I know this is old, but it came up as unanswered.
- The OS uses a separate address spaces for every process.
- Retrieving information from any other address space requires a system call or page fault. **(see below)
- The DBMS is a process with its own address space.
- The OS buffer pool Stonebraker describes is in the kernel address space.
So ... to get data from the kernel address space to the DBMS's address space, a system call or page fault is unavoidable.
You're correct that accessing data from the OS buffer pool manager is no more expensive than a normal read() call. (In fact, it's done with a normal read call.) However, Stonebraker is not talking about that. He's specifically discussing the caching needs of DBMSes, after the data has been read from the disk and is present in RAM.
In essence, he's saying that the OS's buffer pool cache is too slow for the DBMS to use because it's stored in a different address space. He's suggesting using a local cache in the same process (and therefore same address space), which can give you a significant speedup for applications like DBMSes which hit the cache heavily, because it will eliminate that syscall overhead.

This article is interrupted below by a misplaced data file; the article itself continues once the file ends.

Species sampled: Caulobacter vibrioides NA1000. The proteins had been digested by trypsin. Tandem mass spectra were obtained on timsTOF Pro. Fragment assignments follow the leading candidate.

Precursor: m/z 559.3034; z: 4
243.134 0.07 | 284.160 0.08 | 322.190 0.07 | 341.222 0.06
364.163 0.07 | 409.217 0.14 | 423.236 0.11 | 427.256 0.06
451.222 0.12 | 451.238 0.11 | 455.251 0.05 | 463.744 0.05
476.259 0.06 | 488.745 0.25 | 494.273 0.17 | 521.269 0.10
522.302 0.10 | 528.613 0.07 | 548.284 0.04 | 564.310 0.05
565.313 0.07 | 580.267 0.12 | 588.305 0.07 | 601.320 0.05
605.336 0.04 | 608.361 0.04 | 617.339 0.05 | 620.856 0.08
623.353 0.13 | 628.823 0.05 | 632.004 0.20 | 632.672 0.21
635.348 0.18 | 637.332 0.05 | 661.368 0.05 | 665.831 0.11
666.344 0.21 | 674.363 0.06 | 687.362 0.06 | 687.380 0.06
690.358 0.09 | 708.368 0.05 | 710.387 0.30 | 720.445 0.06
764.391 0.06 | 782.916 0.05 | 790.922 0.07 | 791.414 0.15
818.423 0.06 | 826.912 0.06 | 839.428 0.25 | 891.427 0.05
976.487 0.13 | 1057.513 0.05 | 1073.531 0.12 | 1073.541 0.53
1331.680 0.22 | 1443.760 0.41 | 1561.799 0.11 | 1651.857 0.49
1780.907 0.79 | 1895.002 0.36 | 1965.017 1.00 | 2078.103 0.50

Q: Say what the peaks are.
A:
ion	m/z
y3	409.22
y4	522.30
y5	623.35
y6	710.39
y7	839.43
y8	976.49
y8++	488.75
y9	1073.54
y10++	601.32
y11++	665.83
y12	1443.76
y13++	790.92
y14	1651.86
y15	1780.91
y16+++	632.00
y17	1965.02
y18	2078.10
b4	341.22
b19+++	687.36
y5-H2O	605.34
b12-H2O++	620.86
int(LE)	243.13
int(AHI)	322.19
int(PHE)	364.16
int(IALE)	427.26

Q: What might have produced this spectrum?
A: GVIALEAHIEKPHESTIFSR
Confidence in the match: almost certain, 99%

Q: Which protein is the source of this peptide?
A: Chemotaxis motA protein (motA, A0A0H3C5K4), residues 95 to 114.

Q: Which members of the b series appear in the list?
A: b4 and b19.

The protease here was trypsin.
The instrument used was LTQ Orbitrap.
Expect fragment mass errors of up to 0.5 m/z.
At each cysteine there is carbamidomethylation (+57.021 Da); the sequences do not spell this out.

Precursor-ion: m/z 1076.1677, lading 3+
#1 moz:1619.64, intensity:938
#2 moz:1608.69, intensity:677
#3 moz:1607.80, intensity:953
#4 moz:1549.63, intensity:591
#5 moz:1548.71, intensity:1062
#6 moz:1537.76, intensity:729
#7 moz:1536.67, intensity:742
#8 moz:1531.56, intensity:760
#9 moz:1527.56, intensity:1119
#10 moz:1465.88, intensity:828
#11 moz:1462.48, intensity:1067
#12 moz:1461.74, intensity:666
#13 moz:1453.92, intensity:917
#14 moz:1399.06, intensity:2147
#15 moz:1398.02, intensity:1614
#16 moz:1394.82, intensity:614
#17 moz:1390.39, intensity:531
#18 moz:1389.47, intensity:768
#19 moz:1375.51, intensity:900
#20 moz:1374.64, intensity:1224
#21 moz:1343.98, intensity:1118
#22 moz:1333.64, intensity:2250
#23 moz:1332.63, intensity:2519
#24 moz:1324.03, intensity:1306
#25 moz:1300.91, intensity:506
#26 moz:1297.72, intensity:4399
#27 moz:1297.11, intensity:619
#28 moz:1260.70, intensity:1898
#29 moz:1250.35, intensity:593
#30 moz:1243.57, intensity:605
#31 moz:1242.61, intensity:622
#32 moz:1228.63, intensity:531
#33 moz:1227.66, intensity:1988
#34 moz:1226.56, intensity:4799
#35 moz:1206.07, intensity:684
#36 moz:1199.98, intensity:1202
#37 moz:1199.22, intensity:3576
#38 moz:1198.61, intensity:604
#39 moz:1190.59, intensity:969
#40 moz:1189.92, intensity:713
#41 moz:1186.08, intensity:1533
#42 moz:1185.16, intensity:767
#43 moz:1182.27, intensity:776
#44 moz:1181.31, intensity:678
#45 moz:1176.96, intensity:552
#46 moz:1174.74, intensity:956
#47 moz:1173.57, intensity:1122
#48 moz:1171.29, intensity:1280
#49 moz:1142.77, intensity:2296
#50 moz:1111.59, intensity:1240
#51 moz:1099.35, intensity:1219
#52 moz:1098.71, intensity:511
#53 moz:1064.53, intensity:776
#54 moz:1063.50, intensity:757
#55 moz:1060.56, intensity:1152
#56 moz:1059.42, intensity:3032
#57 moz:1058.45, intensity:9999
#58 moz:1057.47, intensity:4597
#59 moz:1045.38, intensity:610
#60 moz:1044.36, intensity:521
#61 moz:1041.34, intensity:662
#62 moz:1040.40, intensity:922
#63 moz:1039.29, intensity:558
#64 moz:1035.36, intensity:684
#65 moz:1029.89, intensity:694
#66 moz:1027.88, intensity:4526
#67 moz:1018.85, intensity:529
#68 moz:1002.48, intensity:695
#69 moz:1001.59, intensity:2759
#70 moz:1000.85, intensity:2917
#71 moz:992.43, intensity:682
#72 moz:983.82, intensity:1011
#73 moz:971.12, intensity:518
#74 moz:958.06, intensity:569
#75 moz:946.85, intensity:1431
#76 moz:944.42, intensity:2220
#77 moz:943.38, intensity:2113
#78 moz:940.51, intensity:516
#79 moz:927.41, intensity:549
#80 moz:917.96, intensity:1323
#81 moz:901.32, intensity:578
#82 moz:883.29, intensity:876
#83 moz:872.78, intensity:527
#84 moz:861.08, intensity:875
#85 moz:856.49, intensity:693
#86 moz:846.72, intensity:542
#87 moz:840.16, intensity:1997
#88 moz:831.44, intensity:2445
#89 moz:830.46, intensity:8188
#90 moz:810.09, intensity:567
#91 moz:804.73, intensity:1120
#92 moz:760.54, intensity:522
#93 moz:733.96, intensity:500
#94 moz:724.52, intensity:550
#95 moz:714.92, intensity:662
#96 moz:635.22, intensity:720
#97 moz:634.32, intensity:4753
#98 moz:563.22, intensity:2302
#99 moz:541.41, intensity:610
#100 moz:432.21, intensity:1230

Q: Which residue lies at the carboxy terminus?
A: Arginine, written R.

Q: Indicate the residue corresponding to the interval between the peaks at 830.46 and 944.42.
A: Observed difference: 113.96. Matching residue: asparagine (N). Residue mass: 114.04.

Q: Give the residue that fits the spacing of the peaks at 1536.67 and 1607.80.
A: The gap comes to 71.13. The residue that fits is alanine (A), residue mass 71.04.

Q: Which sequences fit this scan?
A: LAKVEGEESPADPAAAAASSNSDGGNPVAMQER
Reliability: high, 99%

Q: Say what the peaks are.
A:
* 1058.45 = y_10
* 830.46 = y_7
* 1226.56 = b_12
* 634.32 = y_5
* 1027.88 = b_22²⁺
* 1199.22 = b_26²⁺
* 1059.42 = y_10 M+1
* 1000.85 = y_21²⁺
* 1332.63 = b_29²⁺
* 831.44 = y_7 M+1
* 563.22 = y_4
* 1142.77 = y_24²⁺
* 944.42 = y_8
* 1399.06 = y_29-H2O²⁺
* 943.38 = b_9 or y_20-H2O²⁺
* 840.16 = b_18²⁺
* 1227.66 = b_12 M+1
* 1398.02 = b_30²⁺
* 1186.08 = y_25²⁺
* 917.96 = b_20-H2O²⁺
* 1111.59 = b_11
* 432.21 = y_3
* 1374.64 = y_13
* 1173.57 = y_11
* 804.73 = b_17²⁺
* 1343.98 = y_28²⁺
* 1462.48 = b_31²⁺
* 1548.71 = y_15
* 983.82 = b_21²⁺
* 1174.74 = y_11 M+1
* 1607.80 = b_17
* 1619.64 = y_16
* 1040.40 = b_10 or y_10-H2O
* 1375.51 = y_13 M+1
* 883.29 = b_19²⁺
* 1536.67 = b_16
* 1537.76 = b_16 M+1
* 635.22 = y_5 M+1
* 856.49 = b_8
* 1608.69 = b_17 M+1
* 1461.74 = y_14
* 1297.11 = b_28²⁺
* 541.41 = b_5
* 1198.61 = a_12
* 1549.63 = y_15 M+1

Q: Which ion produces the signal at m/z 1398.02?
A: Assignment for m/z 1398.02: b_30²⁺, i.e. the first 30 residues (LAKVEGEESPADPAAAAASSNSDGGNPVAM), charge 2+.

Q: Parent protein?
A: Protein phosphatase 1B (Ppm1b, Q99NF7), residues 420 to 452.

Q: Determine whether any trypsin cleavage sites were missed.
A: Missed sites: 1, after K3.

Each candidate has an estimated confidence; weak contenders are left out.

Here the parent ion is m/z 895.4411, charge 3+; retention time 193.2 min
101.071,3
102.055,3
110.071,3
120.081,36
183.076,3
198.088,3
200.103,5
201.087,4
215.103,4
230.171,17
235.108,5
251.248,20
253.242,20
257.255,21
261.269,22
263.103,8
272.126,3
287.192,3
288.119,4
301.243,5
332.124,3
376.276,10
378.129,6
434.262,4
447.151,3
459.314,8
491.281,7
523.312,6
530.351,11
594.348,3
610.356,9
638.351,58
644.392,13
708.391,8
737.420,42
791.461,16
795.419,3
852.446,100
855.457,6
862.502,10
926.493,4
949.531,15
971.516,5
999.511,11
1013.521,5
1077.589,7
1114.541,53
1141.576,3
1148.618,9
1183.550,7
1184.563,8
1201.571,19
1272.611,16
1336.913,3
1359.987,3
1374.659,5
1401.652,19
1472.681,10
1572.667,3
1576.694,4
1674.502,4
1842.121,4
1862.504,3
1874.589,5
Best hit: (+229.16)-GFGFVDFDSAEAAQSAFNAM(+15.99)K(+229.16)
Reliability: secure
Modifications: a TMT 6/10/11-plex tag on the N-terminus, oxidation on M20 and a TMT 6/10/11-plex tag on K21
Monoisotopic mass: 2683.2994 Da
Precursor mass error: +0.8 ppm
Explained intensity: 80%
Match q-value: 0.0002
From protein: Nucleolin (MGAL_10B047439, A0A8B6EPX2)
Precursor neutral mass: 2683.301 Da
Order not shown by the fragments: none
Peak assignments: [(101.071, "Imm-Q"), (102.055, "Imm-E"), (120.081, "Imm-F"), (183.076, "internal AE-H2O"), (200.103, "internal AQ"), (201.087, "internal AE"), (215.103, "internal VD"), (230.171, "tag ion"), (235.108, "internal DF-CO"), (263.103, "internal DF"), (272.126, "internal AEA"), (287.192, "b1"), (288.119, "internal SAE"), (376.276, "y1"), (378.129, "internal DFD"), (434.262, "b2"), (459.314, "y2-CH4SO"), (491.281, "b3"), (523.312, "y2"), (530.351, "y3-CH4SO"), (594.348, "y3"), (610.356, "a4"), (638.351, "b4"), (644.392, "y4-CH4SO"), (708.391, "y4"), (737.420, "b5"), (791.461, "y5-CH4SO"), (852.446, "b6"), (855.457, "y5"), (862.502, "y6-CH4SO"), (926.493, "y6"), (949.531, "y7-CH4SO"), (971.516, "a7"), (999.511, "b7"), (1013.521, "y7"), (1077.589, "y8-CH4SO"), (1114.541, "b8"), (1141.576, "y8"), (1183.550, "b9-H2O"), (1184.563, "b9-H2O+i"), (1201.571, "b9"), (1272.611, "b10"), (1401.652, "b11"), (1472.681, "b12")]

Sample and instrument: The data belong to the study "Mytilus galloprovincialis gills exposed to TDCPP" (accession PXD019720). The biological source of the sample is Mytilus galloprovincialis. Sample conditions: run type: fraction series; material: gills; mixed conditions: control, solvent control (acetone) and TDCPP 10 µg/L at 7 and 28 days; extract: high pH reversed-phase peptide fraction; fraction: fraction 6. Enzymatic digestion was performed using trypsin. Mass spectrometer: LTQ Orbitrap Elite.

Here's the exact paragraph where he discusses using a local cache in the same process:
However, many DBMSs including INGRES
 and System R  choose to put a
DBMS managed buffer pool in user space
to reduce overhead. Hence, each of
these systems has gone to the
trouble of constructing its own
buffer pool manager to enhance
He also mentions multi-core issues in the excerpt you quote above. Similar effects apply here, because if you can have just one cache per core, you may be able to avoid the slowdowns from CPU cache flushes when multiple CPUs are reading and writing the same data.
** BTW, I believe Stonebraker's 1981 paper is actually pre-mmap. He mentions it as future work. "The trend toward providing the file system as a part of shared virtual memory (e.g., Pilot ) may provide a solution to this problem."